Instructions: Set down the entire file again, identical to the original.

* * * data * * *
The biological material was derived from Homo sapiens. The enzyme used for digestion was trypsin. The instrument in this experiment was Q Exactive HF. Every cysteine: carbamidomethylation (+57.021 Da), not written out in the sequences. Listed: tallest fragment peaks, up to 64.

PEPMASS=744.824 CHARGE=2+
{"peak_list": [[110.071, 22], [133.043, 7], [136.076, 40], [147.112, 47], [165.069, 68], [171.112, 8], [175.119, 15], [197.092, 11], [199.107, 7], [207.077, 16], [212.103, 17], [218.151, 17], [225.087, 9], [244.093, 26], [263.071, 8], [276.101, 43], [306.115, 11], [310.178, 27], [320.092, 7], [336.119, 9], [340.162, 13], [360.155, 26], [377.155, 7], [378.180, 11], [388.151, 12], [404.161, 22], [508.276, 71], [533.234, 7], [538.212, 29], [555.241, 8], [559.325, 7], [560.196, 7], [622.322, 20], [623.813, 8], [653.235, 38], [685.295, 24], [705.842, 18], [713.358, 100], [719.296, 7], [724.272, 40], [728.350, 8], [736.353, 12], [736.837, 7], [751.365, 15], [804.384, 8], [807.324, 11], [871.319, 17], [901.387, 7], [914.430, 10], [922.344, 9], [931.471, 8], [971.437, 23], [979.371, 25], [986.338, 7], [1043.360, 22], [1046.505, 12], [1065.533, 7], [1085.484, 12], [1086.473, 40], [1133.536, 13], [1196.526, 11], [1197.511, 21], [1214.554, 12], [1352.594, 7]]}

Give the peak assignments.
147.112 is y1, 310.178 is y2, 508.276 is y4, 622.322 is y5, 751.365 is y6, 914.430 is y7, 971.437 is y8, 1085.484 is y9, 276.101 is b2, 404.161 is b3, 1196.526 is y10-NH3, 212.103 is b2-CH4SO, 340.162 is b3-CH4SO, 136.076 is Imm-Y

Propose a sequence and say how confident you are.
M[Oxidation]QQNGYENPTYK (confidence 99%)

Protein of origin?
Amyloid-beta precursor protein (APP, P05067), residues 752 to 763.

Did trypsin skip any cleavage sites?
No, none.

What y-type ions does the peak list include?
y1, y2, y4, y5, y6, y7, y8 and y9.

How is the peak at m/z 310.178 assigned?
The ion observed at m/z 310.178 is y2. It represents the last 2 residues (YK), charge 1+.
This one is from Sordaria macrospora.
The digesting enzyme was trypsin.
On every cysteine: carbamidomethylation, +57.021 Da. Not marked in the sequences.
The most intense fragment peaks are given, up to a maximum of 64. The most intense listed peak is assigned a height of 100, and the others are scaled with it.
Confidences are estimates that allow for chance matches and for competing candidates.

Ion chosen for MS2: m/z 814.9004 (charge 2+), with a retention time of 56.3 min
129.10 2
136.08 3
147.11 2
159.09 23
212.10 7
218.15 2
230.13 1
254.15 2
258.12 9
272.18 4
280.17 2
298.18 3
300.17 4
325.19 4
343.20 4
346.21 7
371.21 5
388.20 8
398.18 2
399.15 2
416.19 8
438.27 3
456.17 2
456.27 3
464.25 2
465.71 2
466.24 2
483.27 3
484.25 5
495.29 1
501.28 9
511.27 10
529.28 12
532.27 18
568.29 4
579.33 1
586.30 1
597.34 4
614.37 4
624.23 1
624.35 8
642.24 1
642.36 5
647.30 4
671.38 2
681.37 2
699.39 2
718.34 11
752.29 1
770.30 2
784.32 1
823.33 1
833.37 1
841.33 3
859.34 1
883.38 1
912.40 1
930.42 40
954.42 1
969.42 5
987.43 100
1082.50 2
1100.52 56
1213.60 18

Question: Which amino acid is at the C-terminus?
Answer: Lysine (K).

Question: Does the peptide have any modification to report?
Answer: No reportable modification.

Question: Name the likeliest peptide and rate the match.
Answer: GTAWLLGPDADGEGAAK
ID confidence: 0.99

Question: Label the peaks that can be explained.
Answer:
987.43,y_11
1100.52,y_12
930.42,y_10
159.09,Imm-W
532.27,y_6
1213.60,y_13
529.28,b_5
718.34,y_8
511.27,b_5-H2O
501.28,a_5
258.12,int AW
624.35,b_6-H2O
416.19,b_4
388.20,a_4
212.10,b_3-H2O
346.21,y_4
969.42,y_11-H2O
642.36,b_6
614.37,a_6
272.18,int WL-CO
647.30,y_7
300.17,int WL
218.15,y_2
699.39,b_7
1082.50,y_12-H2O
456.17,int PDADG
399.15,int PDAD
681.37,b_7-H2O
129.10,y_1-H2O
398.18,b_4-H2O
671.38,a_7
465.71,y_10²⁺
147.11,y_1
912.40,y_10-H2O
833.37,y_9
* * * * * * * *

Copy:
The biological material was derived from Homo sapiens. The enzyme used for digestion was trypsin. The instrument in this experiment was Q Exactive HF. Every cysteine: carbamidomethylation (+57.021 Da), not written out in the sequences. Listed: tallest fragment peaks, up to 64.

PEPMASS=744.824 CHARGE=2+
{"peak_list": [[110.071, 22], [133.043, 7], [136.076, 40], [147.112, 47], [165.069, 68], [171.112, 8], [175.119, 15], [197.092, 11], [199.107, 7], [207.077, 16], [212.103, 17], [218.151, 17], [225.087, 9], [244.093, 26], [263.071, 8], [276.101, 43], [306.115, 11], [310.178, 27], [320.092, 7], [336.119, 9], [340.162, 13], [360.155, 26], [377.155, 7], [378.180, 11], [388.151, 12], [404.161, 22], [508.276, 71], [533.234, 7], [538.212, 29], [555.241, 8], [559.325, 7], [560.196, 7], [622.322, 20], [623.813, 8], [653.235, 38], [685.295, 24], [705.842, 18], [713.358, 100], [719.296, 7], [724.272, 40], [728.350, 8], [736.353, 12], [736.837, 7], [751.365, 15], [804.384, 8], [807.324, 11], [871.319, 17], [901.387, 7], [914.430, 10], [922.344, 9], [931.471, 8], [971.437, 23], [979.371, 25], [986.338, 7], [1043.360, 22], [1046.505, 12], [1065.533, 7], [1085.484, 12], [1086.473, 40], [1133.536, 13], [1196.526, 11], [1197.511, 21], [1214.554, 12], [1352.594, 7]]}

Give the peak assignments.
147.112 is y1, 310.178 is y2, 508.276 is y4, 622.322 is y5, 751.365 is y6, 914.430 is y7, 971.437 is y8, 1085.484 is y9, 276.101 is b2, 404.161 is b3, 1196.526 is y10-NH3, 212.103 is b2-CH4SO, 340.162 is b3-CH4SO, 136.076 is Imm-Y

Propose a sequence and say how confident you are.
M[Oxidation]QQNGYENPTYK (confidence 99%)

Protein of origin?
Amyloid-beta precursor protein (APP, P05067), residues 752 to 763.

Did trypsin skip any cleavage sites?
No, none.

What y-type ions does the peak list include?
y1, y2, y4, y5, y6, y7, y8 and y9.

How is the peak at m/z 310.178 assigned?
The ion observed at m/z 310.178 is y2. It represents the last 2 residues (YK), charge 1+.
This one is from Sordaria macrospora.
The digesting enzyme was trypsin.
On every cysteine: carbamidomethylation, +57.021 Da. Not marked in the sequences.
The most intense fragment peaks are given, up to a maximum of 64. The most intense listed peak is assigned a height of 100, and the others are scaled with it.
Confidences are estimates that allow for chance matches and for competing candidates.

Ion chosen for MS2: m/z 814.9004 (charge 2+), with a retention time of 56.3 min
129.10 2
136.08 3
147.11 2
159.09 23
212.10 7
218.15 2
230.13 1
254.15 2
258.12 9
272.18 4
280.17 2
298.18 3
300.17 4
325.19 4
343.20 4
346.21 7
371.21 5
388.20 8
398.18 2
399.15 2
416.19 8
438.27 3
456.17 2
456.27 3
464.25 2
465.71 2
466.24 2
483.27 3
484.25 5
495.29 1
501.28 9
511.27 10
529.28 12
532.27 18
568.29 4
579.33 1
586.30 1
597.34 4
614.37 4
624.23 1
624.35 8
642.24 1
642.36 5
647.30 4
671.38 2
681.37 2
699.39 2
718.34 11
752.29 1
770.30 2
784.32 1
823.33 1
833.37 1
841.33 3
859.34 1
883.38 1
912.40 1
930.42 40
954.42 1
969.42 5
987.43 100
1082.50 2
1100.52 56
1213.60 18

Question: Which amino acid is at the C-terminus?
Answer: Lysine (K).

Question: Does the peptide have any modification to report?
Answer: No reportable modification.

Question: Name the likeliest peptide and rate the match.
Answer: GTAWLLGPDADGEGAAK
ID confidence: 0.99

Question: Label the peaks that can be explained.
Answer:
987.43,y_11
1100.52,y_12
930.42,y_10
159.09,Imm-W
532.27,y_6
1213.60,y_13
529.28,b_5
718.34,y_8
511.27,b_5-H2O
501.28,a_5
258.12,int AW
624.35,b_6-H2O
416.19,b_4
388.20,a_4
212.10,b_3-H2O
346.21,y_4
969.42,y_11-H2O
642.36,b_6
614.37,a_6
272.18,int WL-CO
647.30,y_7
300.17,int WL
218.15,y_2
699.39,b_7
1082.50,y_12-H2O
456.17,int PDADG
399.15,int PDAD
681.37,b_7-H2O
129.10,y_1-H2O
398.18,b_4-H2O
671.38,a_7
465.71,y_10²⁺
147.11,y_1
912.40,y_10-H2O
833.37,y_9